5 min read
ADF Senior Counsel and Vice President of U.S. Litigation David Cortman, left, and Liam Morrison speak at a press conference following oral arguments before the U.S. Court of Appeals for the 1st Circuit on Feb. 8, 2024.
David Cortman, senior counsel and vice president of Alliance Defending Freedom, left, and middle school student Liam Morrison speak to reporters following oral arguments over Morrison's "There Are Only Two Genders" T-shirt before the U.S. Court of Appeals for the 1st Circuit in Boston on Feb. 8, 2024.
Courtesy of Alliance Defending Freedom
Law & Courts Federal Judge Overturns New Hampshire Law on Teaching 'Divisive Concepts'
The judge holds that the law is unconstitutionally vague because it does not make clear to educators what topics they may not teach.
4 min read
Students walk into the front doors at Hinsdale Middle High School, in Hinsdale, N.H., on the first day of school on Aug. 30, 2022.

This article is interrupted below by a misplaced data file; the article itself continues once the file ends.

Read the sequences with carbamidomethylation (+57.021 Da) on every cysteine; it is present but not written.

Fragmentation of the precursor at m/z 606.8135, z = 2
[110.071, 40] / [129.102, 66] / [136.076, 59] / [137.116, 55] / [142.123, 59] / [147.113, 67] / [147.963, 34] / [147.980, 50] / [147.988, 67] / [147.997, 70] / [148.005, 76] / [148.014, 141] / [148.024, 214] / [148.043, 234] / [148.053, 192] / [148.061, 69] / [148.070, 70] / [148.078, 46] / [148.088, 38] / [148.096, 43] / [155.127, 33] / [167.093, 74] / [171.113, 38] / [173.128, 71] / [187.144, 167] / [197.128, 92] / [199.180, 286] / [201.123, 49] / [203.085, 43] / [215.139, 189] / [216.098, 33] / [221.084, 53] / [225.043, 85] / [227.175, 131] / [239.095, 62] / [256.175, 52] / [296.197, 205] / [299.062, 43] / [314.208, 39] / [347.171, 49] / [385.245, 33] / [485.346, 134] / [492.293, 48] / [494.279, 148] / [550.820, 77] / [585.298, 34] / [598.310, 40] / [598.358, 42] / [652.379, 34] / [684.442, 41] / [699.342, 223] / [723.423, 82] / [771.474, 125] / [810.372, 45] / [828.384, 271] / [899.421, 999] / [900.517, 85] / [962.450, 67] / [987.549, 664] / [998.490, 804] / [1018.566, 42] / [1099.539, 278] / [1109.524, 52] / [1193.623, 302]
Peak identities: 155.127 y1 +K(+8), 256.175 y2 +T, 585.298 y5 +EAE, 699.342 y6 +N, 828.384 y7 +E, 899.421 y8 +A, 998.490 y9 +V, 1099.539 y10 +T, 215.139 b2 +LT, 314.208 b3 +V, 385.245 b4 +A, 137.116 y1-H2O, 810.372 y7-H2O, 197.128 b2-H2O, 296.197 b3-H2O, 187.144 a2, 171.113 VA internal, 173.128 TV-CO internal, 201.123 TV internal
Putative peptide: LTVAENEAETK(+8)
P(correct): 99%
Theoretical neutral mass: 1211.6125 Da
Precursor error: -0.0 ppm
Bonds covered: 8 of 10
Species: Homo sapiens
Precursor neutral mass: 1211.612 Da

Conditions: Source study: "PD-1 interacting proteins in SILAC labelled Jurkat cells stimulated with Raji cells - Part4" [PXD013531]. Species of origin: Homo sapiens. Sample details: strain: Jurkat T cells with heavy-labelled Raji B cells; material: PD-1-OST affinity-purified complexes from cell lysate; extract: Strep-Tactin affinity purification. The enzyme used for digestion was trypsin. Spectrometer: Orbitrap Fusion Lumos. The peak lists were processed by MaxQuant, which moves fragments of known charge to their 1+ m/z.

Students walk into Hinsdale Middle High School, in Hinsdale, N.H., in August 2022. A federal judge has struck down a New Hampshire law that bars the teaching of "divisive concepts" to K-12 students.
Kristopher Radder/The Brattleboro Reformer via AP
Law & Courts Supreme Court Turns Down Case Challenging School District's Transgender Policies
The case involves a policy allowing information to be withheld from parents considered not supportive of a gender-transitioning child.
3 min read
This Oct. 4, 2018, photo shows the U.S. Supreme Court at sunset in Washington. The Supreme Court has declined to take up an appeal from parents in Oregon who want to prevent transgender students from using locker rooms and bathrooms of the gender with which they identify, rather than their sex assigned at birth.
This Oct. 4, 2018, photo shows the U.S. Supreme Court at sunset in Washington. The court has declined to take up an appeal from parents in Maryland challenging a school district's policy on gender-support plans for students.
Manuel Balce Ceneta/AP